A secular group opposed to excessive entanglement of church and state says a new prison seminary program set to begin this fall in Arkansas may be unconstitutional.
The Wisconsin-based Freedom From Religion Foundation sent a letter June 21 asking the Arkansas Department of Corrections to suspend a partnership with Mid-America Baptist Theological Seminary and the Arkansas Baptist State Convention to establish a seminary inside the Varner/Varner Supermax Unit located 28 miles south of Pine Bluff.
“This is a Baptist course of study, offered by a Baptist theological seminary, working in concert with a Baptist organization whose primary purpose is to proselytize.”
The program, with an initial cohort of 25 male inmates, is one of a number of privately funded Christian ministries offering inmates free, on-site college degrees modeled after a seminary extension center behind bars at the Louisiana State Penitentiary in Angola pioneered by New Orleans Baptist Theological Seminary in 1995.
“We want the inmates to be field ministers who will go unit to unit once they receive their degree and assist us in caring for our population,” Arkansas Department of Corrections Deputy Director Dexter Payne said April 30 in an announcement at the state capitol reported by the Arkansas Baptist News, “teaching them, mentoring them and giving them a vision that will help them once they go outside of our gates.”
Gov. Asa Hutchison, in a video message, called it “a remarkable opportunity for inmates to learn more about biblical principles and powerfully influence the lives of others as they begin their journeys as ministers of faith.”
The Global Prison Seminaries Foundation maps 15 existing prison seminary programs across the United States, with 10 more being negotiated or planned and a goal of 40 such programs by the year 2023.
The “moral rehabilitation” philosophy wins praise for reducing prison violence and recidivism rates, but some say it transgresses the constitutional principle of church-state separation by favoring Christianity over other faiths or no religion at all.
Freedom From Religion Foundation fellow Colin McNamara said in his recent letter to Department of Corrections compliance director Mark Colbert that running a Baptist seminary inside a state prison has “grave ramifications” for the Establishment Clause.
“It is illegal for correctional institutions to condition any benefit to inmates on their attendance at religious programs,” said McNamara, Robert G. Ingersoll Legal Fellow for the non-profit foundation incorporated in 1978 “to promote the constitutional principle of separation of state and church and to educate the public on matters relating to nontheism.”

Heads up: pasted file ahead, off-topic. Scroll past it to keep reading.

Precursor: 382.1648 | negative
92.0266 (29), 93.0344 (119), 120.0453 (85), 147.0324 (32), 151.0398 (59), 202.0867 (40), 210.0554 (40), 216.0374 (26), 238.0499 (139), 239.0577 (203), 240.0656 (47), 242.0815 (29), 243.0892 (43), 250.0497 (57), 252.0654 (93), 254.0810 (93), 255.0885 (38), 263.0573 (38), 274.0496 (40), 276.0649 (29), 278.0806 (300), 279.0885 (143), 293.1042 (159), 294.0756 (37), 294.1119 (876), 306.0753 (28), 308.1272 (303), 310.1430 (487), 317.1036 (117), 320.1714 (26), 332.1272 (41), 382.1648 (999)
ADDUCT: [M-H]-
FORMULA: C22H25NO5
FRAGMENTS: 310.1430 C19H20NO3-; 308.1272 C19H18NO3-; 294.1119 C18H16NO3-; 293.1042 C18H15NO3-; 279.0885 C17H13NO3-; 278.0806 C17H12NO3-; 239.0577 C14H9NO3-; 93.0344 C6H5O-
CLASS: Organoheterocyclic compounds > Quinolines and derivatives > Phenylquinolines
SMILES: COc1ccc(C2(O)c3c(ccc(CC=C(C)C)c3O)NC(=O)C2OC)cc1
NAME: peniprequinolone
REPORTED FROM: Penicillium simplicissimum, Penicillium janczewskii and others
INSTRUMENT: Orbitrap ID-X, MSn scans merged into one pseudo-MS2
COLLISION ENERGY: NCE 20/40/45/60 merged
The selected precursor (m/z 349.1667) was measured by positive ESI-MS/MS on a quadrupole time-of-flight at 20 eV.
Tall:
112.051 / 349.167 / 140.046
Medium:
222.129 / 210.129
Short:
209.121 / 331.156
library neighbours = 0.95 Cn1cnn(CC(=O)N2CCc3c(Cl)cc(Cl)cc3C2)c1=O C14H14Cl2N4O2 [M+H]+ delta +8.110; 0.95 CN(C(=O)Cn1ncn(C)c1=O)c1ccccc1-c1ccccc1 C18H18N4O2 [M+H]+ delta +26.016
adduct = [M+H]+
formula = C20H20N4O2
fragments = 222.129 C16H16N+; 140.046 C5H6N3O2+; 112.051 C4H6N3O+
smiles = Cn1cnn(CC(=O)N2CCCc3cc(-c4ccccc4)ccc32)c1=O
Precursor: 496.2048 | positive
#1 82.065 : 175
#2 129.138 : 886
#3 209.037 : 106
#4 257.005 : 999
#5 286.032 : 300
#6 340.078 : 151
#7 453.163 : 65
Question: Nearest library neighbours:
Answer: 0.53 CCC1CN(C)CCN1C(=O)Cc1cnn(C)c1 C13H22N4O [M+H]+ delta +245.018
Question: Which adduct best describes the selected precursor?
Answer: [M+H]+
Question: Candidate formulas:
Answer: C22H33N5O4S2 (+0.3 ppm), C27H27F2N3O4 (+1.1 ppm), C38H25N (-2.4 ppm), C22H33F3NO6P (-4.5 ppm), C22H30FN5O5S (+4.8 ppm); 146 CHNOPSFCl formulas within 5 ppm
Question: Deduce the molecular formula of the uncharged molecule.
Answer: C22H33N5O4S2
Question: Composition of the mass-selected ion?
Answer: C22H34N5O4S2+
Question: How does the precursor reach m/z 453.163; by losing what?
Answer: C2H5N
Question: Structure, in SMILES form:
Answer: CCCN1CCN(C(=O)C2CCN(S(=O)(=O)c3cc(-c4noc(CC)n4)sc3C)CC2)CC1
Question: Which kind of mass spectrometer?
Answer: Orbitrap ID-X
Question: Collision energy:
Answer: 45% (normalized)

“While this seminary program is not a Sunday church service, it is beyond reasonable dispute that this is an overtly religious program, the goal of which is to train missionaries,” McNamara said. “The opportunity to earn a bachelor’s degree is undoubtedly a substantial benefit, one which is particularly attractive to those who might otherwise never have a chance at higher education.”
“However, as it stands, any Varner Unit inmate wishing to better himself through education must also be subjected to religious instruction,” he continued. “Further, this religious program centers wholly around one denomination of the Christian faith.”
“The plain facts are these,” McNamara said. “This is a Baptist course of study, offered by a Baptist theological seminary, working in concert with a Baptist organization whose primary purpose is to proselytize.”
The Global Prison Seminaries Foundation is led by Burl Cain, who served more than 20 years as warden at the Louisiana State Penitentiary in Angola, once nicknamed Alcatraz of the South and reputed to be the bloodiest prison in America.
“Imagine the public outcry that would arise if the state were to partner with Muslim institutions and train them to be imams and turn them out to minister Islam to other inmates.”
Through initiatives including the Bible college in conjunction with New Orleans Baptist Theological Seminary, according to the ministry website, Angola under his leadership “became one of the safest, most secure, and progressive maximum security prisons in the nation.”
The prison seminary model requires that the sponsoring school not receive any funding from the inmates or department of corrections.
“The curriculum must be geared toward moral rehabilitation,” says an online description. “All faiths are welcomed, but the student must realize the course of study will include Biblical tenets. Being confronted with the teaching and life of Jesus, specifically issues of servanthood, social justice, forgiveness, loving others, and the like, demand a response.”
Americans United for Separation of Church and State raised constitutional concerns when the Texas Department of Corrections promoted a similar four-year college program sponsored by the Southwestern Baptist Theological Seminary, Southern Baptists of Texas Convention and Heart of Texas Foundation in 2011.
“Imagine the public outcry that would arise if the state were to partner with Muslim institutions and train them to be imams and turn them out to minister Islam to other inmates,” said Alex J. Luchenitser, associate legal director of Americans United for Separation of Church and State.
The 1,400-church Arkansas Baptist State Convention is affiliated with the Southern Baptist Convention. Mid-America Baptist Theological Seminary, located across the street from Bellevue Baptist Church in Cordova, Tennessee, was established in the 1970s as a conservative alternative to six seminaries operated by the Southern Baptist Convention.